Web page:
How to plant a legacy: Asha Alexander on putting climate change on the curriculum

Asha Alexander, Principal/CEO at GEMS Legacy School is a true pioneer for sustainability education and climate literacy. Having led her school to be recognised as the first in the world to have a climate literate teacher in every class, she has recently been recognised as a One UN Climate Change Learning (UN CC:Learn) Partnership champion, and her inspirational story has been published on the UNCC website.

Furthermore, last month Asha was selected to speak at the UNESCO World Conference on Education for Sustainable Development where she was the only school principal invited to speak.

Here, Asha shares with the GEMS school community how she along with her team at GLS, are collaborating with schools and activists all over the world to develop a sustainability curriculum that will inspire young people to tackle one of the greatest challenges to humanity.

“As a primary school, we were perhaps the most unlikely of contenders to lead the charge against climate change. However, one morning I came across a newspaper article that about Candice Wright from FPS becoming climate change certified teacher. That roused my curiosity, and I pursued the link to the UN CC:Learn platform. A week later, I had received a UN CC:Learn certification – and possessed more knowledge than I had ever imagined possible about climate change. I knew then that the time had come to change our school and every school in the world.

Within a month all 300-plus staff, 67 parent governors and a few students had attained this certification, making us the first school in the world to have a climate literate teacher in every one of our 162 classrooms.

The mapping of the curriculum with climate literacy objectives and the training of all stakeholders allowed for a whole-institution approach, inspiring other teachers from beyond the UAE to follow our lead. The leadership of the UK’s Hammersmith and Fulham Borough Council visited us to carry this template back to 46 schools in their borough.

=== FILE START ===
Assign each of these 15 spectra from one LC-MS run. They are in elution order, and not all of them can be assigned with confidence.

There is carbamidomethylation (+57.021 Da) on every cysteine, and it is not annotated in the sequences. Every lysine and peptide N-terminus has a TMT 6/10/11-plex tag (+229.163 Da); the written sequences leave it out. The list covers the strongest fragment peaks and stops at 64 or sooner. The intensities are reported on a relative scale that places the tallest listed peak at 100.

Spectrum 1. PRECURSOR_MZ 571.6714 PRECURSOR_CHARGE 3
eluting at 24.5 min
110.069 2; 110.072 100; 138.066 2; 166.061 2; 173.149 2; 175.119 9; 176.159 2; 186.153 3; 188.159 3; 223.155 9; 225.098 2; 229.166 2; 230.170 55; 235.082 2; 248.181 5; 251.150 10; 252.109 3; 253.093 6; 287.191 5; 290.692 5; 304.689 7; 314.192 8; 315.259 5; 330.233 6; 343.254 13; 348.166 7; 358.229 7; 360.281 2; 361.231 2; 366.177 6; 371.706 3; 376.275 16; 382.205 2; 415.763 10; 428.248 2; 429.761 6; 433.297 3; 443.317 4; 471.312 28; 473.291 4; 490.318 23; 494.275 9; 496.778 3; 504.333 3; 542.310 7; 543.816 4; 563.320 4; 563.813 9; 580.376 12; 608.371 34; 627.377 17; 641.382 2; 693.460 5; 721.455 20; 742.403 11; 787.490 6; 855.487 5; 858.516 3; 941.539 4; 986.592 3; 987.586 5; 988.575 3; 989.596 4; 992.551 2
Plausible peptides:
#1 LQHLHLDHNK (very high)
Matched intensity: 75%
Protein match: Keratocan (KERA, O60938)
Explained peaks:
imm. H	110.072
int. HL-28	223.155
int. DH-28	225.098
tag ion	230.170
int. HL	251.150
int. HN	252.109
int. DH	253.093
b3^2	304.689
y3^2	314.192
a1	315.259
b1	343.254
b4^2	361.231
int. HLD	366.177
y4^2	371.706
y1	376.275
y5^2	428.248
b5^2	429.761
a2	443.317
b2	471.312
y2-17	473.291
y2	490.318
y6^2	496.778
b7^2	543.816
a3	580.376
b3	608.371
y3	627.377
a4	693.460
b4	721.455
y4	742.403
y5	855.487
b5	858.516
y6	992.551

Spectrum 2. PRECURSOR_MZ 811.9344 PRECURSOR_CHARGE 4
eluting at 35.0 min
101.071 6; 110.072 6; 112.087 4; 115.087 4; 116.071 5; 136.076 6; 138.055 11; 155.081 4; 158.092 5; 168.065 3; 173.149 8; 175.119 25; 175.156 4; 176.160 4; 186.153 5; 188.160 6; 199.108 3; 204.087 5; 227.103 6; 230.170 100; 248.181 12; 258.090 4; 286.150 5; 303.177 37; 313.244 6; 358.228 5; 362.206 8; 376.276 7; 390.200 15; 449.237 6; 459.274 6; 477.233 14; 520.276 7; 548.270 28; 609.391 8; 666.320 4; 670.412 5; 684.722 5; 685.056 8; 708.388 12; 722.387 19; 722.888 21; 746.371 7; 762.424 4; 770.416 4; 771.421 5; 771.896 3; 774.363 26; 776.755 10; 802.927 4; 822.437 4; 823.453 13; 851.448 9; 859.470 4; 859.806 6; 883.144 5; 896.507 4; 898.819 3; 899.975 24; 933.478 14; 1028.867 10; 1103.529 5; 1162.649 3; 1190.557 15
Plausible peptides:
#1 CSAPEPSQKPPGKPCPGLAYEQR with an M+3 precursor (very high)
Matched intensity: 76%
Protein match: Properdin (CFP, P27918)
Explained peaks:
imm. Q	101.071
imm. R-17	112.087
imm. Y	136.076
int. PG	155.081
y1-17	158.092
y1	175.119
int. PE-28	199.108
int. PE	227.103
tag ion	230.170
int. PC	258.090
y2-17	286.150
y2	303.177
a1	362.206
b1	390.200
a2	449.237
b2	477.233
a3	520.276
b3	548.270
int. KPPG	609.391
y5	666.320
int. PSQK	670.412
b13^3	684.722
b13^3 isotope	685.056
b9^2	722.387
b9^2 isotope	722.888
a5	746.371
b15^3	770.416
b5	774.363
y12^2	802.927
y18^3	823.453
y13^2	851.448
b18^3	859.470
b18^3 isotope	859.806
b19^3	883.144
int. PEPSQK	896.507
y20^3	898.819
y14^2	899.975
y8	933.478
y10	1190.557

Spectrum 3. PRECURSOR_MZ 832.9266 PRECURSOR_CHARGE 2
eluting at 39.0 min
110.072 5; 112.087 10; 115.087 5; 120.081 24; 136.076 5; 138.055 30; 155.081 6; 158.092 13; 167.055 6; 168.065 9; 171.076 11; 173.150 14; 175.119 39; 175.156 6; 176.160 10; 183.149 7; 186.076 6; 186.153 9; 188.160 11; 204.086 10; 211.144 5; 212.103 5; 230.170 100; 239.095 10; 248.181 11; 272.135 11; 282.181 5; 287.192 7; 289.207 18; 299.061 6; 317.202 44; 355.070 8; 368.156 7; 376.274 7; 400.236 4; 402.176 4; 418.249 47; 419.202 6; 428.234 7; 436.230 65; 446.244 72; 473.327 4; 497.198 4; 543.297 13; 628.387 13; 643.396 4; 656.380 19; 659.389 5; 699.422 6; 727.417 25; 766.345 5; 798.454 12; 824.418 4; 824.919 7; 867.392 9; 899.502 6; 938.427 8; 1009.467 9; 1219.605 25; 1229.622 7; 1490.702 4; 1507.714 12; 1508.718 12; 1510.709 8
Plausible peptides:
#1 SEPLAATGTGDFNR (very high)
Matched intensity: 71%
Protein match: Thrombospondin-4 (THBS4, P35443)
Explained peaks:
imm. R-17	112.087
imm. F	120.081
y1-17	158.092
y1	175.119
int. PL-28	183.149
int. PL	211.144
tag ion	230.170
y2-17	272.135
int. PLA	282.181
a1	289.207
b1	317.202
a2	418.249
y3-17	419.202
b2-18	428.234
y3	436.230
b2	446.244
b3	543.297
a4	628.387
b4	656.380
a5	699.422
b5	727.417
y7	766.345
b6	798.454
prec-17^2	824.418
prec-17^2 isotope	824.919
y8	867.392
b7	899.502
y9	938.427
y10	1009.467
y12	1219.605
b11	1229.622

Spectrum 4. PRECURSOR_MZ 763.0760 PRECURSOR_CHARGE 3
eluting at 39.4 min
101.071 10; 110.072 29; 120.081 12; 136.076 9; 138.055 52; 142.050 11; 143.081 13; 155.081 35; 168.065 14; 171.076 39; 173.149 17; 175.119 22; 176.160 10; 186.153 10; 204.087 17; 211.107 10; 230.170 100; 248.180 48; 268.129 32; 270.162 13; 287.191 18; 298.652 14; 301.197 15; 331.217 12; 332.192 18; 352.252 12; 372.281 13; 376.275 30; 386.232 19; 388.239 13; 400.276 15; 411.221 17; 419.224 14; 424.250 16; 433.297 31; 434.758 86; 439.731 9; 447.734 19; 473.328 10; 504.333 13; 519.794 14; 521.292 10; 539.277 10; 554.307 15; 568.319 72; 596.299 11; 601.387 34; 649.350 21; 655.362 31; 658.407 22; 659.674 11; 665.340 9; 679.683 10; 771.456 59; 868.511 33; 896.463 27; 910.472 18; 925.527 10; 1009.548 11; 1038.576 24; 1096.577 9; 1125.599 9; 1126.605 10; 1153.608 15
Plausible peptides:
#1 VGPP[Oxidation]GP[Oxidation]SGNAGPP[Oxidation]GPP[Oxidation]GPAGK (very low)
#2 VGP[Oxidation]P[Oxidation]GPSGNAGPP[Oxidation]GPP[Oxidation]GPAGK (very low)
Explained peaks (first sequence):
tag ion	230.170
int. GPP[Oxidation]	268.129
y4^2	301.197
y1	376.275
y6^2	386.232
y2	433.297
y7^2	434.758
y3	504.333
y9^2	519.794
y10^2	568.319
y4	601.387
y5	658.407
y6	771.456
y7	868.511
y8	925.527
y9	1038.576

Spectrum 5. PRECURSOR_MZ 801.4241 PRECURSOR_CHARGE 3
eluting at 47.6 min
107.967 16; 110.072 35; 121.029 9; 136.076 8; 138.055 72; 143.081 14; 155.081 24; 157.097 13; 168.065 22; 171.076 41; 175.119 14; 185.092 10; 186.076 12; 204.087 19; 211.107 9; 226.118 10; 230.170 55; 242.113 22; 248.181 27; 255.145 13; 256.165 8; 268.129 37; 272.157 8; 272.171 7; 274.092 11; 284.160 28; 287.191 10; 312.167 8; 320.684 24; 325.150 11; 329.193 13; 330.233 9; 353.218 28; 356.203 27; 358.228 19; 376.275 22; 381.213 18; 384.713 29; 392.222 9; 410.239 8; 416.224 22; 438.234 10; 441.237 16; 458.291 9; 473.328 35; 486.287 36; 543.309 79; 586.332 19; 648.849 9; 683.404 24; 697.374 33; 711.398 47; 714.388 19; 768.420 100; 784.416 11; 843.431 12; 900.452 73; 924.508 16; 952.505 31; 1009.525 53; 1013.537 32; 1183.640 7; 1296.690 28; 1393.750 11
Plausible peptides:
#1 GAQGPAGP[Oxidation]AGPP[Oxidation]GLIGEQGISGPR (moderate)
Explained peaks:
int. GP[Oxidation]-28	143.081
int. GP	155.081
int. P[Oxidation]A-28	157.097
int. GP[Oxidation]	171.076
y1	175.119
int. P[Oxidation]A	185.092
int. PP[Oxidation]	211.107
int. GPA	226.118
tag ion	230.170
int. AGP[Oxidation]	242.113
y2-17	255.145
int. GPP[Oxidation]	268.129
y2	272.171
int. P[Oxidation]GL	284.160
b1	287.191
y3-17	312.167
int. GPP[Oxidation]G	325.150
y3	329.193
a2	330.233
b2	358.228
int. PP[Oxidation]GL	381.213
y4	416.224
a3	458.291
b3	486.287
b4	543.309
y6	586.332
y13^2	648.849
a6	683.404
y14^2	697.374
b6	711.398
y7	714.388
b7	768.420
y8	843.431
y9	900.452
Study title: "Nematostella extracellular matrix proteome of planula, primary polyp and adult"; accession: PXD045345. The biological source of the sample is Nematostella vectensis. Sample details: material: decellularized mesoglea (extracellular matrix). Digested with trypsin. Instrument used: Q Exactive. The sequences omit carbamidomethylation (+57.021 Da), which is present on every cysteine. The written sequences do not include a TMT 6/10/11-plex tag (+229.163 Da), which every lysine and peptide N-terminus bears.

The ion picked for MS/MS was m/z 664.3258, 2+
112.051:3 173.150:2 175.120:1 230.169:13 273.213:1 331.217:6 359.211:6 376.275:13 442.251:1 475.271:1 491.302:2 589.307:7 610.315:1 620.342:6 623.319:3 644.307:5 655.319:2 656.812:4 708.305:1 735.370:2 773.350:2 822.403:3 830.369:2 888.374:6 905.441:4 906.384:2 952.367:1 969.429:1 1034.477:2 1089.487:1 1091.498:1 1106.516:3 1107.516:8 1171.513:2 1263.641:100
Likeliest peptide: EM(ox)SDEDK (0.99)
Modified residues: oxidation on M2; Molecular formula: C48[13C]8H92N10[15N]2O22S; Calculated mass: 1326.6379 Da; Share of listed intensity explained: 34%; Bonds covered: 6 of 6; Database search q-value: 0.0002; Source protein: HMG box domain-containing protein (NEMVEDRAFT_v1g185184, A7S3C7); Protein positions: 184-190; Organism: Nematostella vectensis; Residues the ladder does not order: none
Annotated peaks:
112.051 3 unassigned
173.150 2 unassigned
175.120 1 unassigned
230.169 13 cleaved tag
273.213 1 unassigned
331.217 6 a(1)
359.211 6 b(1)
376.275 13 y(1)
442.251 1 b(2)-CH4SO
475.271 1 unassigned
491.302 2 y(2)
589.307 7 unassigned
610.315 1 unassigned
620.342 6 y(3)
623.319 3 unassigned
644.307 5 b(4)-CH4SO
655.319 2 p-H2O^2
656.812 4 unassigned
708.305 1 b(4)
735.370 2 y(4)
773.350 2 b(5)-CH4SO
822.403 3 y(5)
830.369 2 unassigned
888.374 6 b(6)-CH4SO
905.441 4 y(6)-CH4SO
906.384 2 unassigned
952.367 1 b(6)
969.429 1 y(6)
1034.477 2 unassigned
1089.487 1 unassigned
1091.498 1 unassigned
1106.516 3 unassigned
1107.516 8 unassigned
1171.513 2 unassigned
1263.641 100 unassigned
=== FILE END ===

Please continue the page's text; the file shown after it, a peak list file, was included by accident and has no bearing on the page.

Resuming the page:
Not only did we map climate literacy to the curriculum, but we also created platforms such as GEMS Plant A Legacy (PAL). The children were enthused and we began the fall season with a pledge to plant 15,000 trees each year as part of the PAL project. Our students travelled to the desert to plant the local ghaf tree and engaged with more than 40 local organisations to plant trees on their premises. The platform has since seen more than 36,000 trees being planted by children from all around the world.

To promote critical thinking, problem-solving and action in our young people, and to support them to develop confidence in addressing the challenges to sustainable development, we joined with five other GEMS schools (FPS, GMS, RDS, WIS and WSS) to engage with 27 schools in 13 different countries, including Australia, Italy, Bangladesh and the USA, in a twinning programme that is continuing to gain momentum as it embeds Sustainable Development Goals (SDGs) in the schools and communities.

In October 2020, we launched the world’s first School Conference of Parties Expo- SCOPE 2020, inspired by COP25, where children debated and discussed climate change and came up with solutions. Teachers employed a variety of educational methods, drawing on literature, art and debate to illustrate the processes, and student work was published as the Climate Diaries on Amazon. Youngsters from 40 schools participated in this event, which is now an annual feature on the GEMS Education calendar.

Through SCOPE we have engaged a wide range of stakeholders such as World Green Economy Organisation in the UAE, the United Nations Institute for Training and Research (UNITAR), UN CC:Learn, the private sector, civil society, NGOs, climate activists like Licypriya Kangujam, along with the general public.

As we look to the future I am reminded of a quote from  American environmentalist Bill McKibben, who said: “The possibility of swift change lies in people coming together in movements large enough to shift the Zeitgeist.”

Perhaps the best way to measure this power to change direction is with the 3.5% rule. Erica Chenoweth’s research analysed the last 100 years and found that it only takes 3.5% of a population’s active, sustained and non-violent participation to force political change. Erica believes the 3.5% rule likely applies to smaller-scale efforts as well, and she is probably right.

The power of education is succeeding where nothing else has for decades. Building teacher capacity is the first domino in the sequence of transformative change. This power needs to be built. This power will manifest itself when 3.5% of teachers in schools around the world embed the SDGs in their curriculum by placing it at the very heart of what children learn in schools.”

If you want to join the programme for GEMS Global Ambassadors, please get in touch with Ranjani Ramnath